Jarett D. FREEMAN and Darrel W. “Bud” Freeman, Plaintiffs-Adverse Parties, v. Michael DUFFY, Defendant-Relator.
This is an original proceeding in mandamus. Relator Duffy is the defendant in a contract action brought in Multnomah County Circuit Court by plaintiffs-adverse parties the Freemans. Defendant moved the trial court to dismiss that action on the ground that he has not had sufficient minimum contacts with Oregon in connection with the alleged contract to permit the courts of this state to exercise personal jurisdiction over him. See ORCP 4 L (Oregon courts may exercise personal jurisdiction to extent permitted by United States Constitution). The trial court denied defendant's motion.
On defendant's petition for a writ of mandamus, this court issued an alternative writ to the trial court directing it to dismiss the action or to show cause why it had not done so. The trial court declined to dismiss the action. We have reviewed the record made before the trial court and now conclude that the alternative writ should be dismissed.1
A very brief summary of some of the pertinent facts suffices for disposition of this case. As noted, this is a contract action. The record establishes, inter alia, that the alleged contract was negotiated by telephone conversations between defendant in Florida and plaintiffs in Oregon, and that defendant partially performed that contract by depositing a sum of money into plaintiffs' Oregon bank account. Such contacts are sufficient to establish the minimum necessary for personal jurisdiction. See State ex rel. White Lbr. v. Sulmonetti, 252 Or. 121, 448 P.2d 571 (1968) (out-of-state telephone call establishing contractual relationship set in motion forces that necessarily had impact in Oregon); compare State ex rel. Circus Circus Reno, Inc. v. Pope, 317 Or. 151, 854 P.2d 461 (1993) (telephonic arrangements for accommodations in Nevada did not confer jurisdiction on Oregon courts to try action in tort based on later events occurring in Nevada).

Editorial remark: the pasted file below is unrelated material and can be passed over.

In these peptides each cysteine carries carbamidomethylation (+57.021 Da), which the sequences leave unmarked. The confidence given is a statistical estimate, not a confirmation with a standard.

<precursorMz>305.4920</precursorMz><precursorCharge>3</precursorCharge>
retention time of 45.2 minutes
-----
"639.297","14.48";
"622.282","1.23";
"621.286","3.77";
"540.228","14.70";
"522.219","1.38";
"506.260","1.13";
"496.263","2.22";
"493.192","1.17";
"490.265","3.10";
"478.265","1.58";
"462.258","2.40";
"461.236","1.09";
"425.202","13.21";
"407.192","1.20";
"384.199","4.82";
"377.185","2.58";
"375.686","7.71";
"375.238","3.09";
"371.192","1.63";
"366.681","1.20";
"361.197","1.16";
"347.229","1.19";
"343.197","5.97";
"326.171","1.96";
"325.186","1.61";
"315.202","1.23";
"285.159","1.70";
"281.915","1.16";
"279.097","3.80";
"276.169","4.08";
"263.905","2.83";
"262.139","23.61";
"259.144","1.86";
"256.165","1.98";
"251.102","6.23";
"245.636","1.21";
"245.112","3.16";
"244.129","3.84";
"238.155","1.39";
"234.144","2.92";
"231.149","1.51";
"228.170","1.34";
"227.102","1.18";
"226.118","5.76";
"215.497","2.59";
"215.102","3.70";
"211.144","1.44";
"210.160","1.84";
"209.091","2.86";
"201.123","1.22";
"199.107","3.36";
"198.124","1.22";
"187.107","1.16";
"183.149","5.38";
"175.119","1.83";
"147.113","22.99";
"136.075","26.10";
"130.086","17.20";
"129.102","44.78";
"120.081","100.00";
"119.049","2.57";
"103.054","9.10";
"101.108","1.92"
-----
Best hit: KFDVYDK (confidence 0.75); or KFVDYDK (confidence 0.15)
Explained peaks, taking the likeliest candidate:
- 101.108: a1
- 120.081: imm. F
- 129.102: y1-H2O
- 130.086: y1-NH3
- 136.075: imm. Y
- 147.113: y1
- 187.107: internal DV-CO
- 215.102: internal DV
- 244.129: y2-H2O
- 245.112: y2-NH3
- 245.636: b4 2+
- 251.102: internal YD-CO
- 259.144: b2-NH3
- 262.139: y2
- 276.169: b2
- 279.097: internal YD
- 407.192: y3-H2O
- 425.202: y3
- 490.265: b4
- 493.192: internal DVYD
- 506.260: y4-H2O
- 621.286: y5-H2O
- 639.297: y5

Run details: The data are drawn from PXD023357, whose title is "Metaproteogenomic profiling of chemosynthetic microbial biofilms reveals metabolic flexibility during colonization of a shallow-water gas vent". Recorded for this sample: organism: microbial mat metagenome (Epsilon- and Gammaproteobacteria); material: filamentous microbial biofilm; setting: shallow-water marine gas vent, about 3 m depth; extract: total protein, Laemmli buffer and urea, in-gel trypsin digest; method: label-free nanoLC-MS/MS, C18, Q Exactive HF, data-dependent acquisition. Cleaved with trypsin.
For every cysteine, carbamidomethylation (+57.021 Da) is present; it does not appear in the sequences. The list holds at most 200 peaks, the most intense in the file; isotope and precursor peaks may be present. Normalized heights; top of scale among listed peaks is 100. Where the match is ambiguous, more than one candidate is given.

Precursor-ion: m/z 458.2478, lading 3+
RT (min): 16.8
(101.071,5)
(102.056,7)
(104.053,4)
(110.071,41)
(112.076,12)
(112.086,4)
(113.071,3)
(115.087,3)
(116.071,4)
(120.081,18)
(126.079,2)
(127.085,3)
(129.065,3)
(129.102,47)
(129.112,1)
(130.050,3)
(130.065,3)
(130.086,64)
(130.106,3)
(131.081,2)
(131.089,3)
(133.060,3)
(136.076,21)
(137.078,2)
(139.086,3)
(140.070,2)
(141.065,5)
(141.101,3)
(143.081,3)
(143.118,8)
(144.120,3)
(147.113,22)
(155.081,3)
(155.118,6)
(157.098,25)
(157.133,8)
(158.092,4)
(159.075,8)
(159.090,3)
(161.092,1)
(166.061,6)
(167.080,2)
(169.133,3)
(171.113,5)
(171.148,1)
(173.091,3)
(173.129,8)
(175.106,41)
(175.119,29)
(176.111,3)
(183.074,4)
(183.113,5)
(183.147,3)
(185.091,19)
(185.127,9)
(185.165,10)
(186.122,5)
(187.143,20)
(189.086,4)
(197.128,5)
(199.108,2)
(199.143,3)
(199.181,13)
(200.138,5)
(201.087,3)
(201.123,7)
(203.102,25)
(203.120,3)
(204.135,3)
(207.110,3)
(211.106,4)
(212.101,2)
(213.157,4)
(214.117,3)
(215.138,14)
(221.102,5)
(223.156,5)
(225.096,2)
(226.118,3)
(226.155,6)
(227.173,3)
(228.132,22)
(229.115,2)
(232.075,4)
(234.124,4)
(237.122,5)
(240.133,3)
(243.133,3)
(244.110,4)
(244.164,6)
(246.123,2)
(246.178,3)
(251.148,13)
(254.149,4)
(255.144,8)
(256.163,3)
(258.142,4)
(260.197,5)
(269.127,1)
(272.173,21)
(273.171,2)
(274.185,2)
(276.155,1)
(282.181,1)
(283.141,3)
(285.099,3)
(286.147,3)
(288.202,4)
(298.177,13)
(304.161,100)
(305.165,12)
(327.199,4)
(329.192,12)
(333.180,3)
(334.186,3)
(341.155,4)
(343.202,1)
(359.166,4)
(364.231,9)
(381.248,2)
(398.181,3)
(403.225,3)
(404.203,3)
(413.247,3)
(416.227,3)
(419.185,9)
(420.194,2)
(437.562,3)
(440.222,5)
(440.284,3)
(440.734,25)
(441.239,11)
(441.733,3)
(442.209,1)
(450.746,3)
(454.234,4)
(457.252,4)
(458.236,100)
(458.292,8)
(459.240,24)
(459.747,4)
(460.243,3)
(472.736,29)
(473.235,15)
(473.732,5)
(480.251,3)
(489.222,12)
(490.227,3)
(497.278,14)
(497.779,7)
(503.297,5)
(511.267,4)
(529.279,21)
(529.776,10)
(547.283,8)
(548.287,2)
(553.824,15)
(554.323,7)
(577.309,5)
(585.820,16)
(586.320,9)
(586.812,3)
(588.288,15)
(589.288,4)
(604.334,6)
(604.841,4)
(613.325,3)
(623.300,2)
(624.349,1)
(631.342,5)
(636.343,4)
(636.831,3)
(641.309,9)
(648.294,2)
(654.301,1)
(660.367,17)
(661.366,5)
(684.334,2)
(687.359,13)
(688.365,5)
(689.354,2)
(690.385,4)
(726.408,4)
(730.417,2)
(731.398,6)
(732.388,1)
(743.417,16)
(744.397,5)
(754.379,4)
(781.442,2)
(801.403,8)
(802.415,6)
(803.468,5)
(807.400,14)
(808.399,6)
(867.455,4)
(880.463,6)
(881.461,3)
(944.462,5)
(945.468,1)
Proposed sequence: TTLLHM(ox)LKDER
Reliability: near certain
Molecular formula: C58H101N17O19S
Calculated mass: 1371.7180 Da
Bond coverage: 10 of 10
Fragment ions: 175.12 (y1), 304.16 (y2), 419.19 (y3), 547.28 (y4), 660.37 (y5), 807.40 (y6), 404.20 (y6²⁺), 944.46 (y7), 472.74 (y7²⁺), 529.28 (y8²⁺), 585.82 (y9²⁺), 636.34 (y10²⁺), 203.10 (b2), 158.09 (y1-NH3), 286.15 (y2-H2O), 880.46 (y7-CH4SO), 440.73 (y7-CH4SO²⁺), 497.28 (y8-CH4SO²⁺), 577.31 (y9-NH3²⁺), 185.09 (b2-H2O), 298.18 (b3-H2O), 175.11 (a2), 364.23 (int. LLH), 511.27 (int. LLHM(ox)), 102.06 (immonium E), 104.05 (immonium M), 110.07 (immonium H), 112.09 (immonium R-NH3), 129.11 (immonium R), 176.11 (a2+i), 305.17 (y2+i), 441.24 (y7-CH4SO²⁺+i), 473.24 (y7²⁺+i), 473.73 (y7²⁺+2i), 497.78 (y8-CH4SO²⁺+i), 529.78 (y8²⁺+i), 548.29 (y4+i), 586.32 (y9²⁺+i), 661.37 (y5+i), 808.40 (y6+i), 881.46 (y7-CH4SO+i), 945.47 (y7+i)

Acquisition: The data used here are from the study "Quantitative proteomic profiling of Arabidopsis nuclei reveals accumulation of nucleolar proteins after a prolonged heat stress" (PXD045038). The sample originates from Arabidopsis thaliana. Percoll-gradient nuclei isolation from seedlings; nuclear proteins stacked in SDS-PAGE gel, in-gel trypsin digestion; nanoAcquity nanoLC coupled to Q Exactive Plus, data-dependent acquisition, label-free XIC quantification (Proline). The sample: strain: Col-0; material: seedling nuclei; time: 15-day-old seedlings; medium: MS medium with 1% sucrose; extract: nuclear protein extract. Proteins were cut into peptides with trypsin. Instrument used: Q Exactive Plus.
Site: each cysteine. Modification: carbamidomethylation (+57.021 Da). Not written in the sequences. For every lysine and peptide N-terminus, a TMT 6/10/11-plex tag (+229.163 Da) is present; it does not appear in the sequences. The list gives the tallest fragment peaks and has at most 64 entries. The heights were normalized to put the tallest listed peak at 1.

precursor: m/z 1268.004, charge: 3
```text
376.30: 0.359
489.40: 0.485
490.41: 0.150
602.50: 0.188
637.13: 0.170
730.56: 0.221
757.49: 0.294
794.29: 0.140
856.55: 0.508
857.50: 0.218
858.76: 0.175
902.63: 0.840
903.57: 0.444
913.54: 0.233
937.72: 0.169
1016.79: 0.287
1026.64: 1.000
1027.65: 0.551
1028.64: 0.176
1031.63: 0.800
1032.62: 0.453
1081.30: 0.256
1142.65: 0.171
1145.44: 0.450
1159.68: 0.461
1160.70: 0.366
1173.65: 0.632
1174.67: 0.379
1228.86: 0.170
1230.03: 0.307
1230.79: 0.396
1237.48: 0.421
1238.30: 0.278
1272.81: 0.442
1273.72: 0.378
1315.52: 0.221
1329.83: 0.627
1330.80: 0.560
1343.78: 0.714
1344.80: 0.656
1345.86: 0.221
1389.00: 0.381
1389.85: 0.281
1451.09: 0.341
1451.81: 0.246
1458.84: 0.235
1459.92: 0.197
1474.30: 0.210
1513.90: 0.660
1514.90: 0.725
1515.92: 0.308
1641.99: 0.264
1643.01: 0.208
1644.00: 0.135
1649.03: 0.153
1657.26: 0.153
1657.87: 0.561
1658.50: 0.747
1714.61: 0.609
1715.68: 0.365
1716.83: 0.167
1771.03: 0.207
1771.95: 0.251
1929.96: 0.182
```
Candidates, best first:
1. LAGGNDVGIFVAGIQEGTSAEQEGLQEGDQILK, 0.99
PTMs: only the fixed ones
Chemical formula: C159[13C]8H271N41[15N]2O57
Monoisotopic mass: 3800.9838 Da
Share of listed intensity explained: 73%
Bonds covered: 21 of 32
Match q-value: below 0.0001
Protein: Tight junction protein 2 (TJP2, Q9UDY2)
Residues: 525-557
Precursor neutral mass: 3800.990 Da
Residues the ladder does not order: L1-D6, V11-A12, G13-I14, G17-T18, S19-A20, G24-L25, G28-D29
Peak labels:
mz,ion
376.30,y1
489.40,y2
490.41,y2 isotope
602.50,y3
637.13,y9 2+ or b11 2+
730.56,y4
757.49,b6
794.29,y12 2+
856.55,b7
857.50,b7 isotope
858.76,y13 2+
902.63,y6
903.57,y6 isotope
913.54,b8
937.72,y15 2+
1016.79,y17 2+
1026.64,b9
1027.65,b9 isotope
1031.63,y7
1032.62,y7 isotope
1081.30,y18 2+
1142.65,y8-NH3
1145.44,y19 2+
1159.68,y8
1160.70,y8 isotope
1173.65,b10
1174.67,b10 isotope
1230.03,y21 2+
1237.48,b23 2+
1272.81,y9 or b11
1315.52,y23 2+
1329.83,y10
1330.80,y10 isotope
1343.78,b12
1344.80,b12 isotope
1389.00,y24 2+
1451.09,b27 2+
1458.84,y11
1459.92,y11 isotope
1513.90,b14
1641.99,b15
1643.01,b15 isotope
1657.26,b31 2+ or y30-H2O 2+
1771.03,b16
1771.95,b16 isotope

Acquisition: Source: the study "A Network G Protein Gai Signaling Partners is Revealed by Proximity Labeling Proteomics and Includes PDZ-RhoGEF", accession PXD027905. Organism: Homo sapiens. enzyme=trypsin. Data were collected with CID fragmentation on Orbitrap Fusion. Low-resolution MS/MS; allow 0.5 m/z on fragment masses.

Alternative writ of mandamus dismissed.
1. Plaintiffs have offered additional affidavits, not available to the trial court when it ruled in their favor, as further justification for the trial court's ruling. Defendant objects to the inclusion of those matters in the consideration of this case. Because we conclude that the record actually considered by the trial court in making its ruling was adequate to establish a basis for jurisdiction in Oregon, we need not rule on the permissibility of supplementing the record in that manner.